All About February

February 25, 2016

February has flown by, and not because there's only twenty nine days within it, I don't even know where the time has gone! I feel like I've done nothing of note this month, instead focusing on starting projects and events that are going to continue into March, keep your eyes peeled! March is going to be crazy as so many things are going on, but I'm sure everything will work out fine. Here's February.
Life
  • I bought myself my first car and I'm so proud of it, and after much persuasion (yes, that's from you Megan..) I've given it a name, even though it is a car. A piece of metal. A piece of machinery with a name. God I feel embarrassed even saying it has a name. But it does.
  • I got my first set of exam results for my degree and I'm so proud of myself! Next stop is getting a first overall for first year - a girl can hope!
  • I've fallen in love with sushi and pineapple juice once again, this feels like a 2015 throwback and I'm loving every minute of fruit and fish filled goodness.
  • I had acrylic nails applied for the first time a couple of weeks ago, and after some getting used to, I adore them and the noise they make when I hit them against each other. It's the small things in life. 
  • I was featured in an article for The Times, which you can find here and I appeared on TV for 4Music in their Valentines special of Your4Music, you can see a picture of me doing my thing here on my Instagram.

Films
  • The Riot Club featuring Sam Claflin as the main character was a weird film choice for a Sunday afternoon, but a memorable one nonetheless. TRC focuses on a group of young Oxford students, members of the famed Riot Club whom exist solely to cause havoc at the expense of others. Although there were many a picturesque scene overlooking the lawns of one of the most famous universities in the world, the film was centered around a single country pub where things got very out of hand. It's a film I'm glad I saw and I was disgusted at the opinions of the characters, though I would never choose to see it again. 
  • Deadpool was one of only two cinema viewings this month, and was a great extension to the X Men group of films, you can read my review of the film here. Its a humour filled, R rated comedy which turns the idea of a super hero film on its head, and for the better.
  • The Forest (full review coming very soon) was another weird ass film which calls itself a horror, but I just thought it was creepy. Too creepy. Based on a real life forest in Japan, it's a bit naff and makes Natalie Dormer look like an idiot rather than a respected actress, but I'm sure somebody out there will like it, I just didn't. 
Music
  • Little Mix's latest album Get Weird has been on constant repeat for the last two weeks, and although I still can't hit the high notes of Perrie Edwards, it's a very enjoyable listen and one that is appropriate for easy listening and high intensity workouts.
  • Melanie Martinez's Cry Baby (Deluxe) album is a new find as suggested by my little sister and I've found it to be the perfect mix of Lana Del Rey's magical yet sometimes samey tones and Marina and the Diamonds' pop/indie deep voice. 
  • Panic! At The Disco's newly released Death Of A Batchelor album is what I listen to in the car as I try and navigate the dual carriageway and all the crashes that come with it, and it's perfect happy music as the various different musical styles included in the record make it easy to relisten, as it doesn't get boring. You can read my full review of the album here.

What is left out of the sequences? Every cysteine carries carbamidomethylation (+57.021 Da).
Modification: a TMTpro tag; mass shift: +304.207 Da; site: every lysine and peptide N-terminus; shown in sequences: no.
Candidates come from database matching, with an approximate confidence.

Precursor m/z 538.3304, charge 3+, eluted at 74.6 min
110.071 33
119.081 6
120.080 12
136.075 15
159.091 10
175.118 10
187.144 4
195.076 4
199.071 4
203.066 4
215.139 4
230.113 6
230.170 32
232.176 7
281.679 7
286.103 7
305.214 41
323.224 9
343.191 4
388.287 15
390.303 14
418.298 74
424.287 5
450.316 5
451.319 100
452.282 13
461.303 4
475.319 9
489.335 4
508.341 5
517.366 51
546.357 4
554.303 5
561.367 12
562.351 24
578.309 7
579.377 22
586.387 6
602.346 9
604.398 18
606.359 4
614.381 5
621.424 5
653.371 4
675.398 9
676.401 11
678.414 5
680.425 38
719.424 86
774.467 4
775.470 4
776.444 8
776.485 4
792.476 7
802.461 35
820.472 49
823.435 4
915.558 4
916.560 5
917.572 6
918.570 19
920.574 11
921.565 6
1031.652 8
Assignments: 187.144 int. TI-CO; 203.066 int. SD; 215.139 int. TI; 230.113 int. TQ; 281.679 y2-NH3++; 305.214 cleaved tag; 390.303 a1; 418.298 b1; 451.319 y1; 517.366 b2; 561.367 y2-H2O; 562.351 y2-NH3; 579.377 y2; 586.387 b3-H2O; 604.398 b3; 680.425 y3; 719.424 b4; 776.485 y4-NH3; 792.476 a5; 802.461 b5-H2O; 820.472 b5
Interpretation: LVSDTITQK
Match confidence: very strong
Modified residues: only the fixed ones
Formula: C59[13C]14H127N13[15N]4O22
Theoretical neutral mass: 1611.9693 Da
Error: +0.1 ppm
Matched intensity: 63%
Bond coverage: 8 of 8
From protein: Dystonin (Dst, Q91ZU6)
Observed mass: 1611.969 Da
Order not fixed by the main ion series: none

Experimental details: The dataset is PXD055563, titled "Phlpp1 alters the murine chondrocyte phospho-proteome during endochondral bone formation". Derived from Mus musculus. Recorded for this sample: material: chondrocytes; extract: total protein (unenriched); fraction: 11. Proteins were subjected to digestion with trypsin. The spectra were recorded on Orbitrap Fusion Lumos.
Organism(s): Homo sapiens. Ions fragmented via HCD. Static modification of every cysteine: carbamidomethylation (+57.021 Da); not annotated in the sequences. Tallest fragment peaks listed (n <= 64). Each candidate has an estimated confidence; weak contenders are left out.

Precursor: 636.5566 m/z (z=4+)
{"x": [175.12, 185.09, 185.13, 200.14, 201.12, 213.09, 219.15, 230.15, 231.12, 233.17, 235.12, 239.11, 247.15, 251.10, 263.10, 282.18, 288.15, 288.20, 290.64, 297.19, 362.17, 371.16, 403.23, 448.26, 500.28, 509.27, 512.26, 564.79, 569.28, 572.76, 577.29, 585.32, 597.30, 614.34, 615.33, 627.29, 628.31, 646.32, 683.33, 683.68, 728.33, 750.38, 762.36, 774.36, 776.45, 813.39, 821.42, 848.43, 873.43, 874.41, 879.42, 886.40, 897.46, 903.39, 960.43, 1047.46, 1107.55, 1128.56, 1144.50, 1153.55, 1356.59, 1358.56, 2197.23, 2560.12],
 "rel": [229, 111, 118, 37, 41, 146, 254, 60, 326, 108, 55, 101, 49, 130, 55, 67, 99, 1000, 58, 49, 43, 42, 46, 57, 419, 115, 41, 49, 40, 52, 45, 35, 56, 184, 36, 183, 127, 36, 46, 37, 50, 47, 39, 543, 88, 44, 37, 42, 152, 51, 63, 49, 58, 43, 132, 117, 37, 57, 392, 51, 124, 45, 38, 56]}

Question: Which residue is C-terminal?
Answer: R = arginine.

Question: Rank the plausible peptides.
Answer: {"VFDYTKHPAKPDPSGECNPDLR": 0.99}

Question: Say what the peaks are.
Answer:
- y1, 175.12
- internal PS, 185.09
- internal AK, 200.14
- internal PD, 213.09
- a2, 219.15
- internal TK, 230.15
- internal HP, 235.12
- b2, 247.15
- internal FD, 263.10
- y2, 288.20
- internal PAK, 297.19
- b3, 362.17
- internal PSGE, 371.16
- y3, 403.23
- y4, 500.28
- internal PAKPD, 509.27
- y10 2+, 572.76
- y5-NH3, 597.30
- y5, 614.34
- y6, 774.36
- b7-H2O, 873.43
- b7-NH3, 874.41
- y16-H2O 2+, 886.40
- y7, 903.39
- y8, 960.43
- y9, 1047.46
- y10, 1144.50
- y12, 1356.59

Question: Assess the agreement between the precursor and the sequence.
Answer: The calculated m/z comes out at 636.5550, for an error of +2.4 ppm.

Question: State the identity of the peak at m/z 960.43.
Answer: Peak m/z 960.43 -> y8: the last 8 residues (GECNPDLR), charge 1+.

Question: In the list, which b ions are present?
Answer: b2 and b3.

Books
  • Carrie Hope Fletcher's All I Know Now is a self help, advice type book and in turn, the first (and probably last) Youtuber book I've ever bought. It's filled with laughs and instructions on how to make yourself a better person, standard fare in an advice book aimed at young teenagers. I really like Carrie's Youtube channel (ItsWayPastMyBedTime) and the fact she had her hair cut off for charity the other week made me smile a lot. 
  • The University left a helluva lot of books on my to-read list this term about the oh so exciting topics of business culture and statistics, which were incredibly helpful yet not the best things I've ever read in my life (understatement of the century).  
So there's February! How was your month? Leave your comments in the box below :))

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Deadpool Film Review

February 21, 2016

Synopsis:
This is the origin story of former Special Forces operative turned mercenary Wade Wilson, who after being subjected to a rogue experiment that leaves him with accelerated healing powers, adopts the alter ego Deadpool. Armed with his new abilities and a dark, twisted sense of humor, Deadpool hunts down the man who nearly destroyed his life. (via IMDB)

Review:
Before going into the screen to see Deadpool, the only things I knew about the film was that it was foul mouthed, filled with dirty sex jokes and that the main character, played by Ryan Reynolds, made a cool 'chicka chicka ahhhh' noise right at the end of the credits. And boy I'm glad that was all I knew about it beforehand. The film was fab, don't get me wrong - but I'm glad I went in partially blind as if I'd have read up on Reynolds' previous attempts at action movie characters before popping in, I'd have probably have changed my mind about going. But anyway: I did go, and here's a thought filled log of my experience.

Baring in mind the film came out a whole 10 days ago, (10 WHOLE DAYS) I was incredibly surprised to see an almost full cinema screen, but I think that shows the originality of Deadpool and how it's accessible to everyone, that is if you're over the age of 15 in the UK and able to prove to the cinema staff that you're no longer a child. Being in an almost full cinema screen has its perks, as every joke became funnier just due to the fact that everybody else was laughing and as they say, laughing is infectious, but the movie really was funny enough to justify laughter every five minutes - especially if you find an onslaught of penis jokes funny, which I do.